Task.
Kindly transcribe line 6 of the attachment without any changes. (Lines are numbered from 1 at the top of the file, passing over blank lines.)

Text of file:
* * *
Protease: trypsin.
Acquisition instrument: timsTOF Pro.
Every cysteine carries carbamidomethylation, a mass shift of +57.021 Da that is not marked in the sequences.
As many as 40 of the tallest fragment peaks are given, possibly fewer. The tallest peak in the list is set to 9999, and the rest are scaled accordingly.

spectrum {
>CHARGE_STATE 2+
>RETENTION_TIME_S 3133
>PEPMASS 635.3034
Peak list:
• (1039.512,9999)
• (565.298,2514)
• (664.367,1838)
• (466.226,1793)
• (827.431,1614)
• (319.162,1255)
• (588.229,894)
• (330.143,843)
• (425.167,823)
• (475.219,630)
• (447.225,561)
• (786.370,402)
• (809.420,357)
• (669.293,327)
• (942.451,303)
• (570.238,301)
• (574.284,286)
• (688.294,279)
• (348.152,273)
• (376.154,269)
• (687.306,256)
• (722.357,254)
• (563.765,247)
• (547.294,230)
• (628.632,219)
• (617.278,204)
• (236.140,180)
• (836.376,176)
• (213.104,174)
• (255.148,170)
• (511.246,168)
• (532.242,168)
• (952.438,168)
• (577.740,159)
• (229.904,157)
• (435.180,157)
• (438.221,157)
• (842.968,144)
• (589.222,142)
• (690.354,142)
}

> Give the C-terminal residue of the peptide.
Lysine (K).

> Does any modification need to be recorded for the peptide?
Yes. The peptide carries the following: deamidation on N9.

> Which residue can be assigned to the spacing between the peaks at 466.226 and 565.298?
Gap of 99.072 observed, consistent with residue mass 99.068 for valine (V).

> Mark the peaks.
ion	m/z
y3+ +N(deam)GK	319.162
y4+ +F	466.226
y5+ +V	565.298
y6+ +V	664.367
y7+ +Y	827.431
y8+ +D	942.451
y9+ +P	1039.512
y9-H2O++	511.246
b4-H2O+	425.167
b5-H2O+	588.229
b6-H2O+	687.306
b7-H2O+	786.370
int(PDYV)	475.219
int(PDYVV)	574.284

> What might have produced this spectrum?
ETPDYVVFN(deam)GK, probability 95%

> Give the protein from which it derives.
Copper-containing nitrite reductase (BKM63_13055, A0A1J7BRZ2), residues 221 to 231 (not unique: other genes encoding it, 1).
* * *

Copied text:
>CHARGE_STATE 2+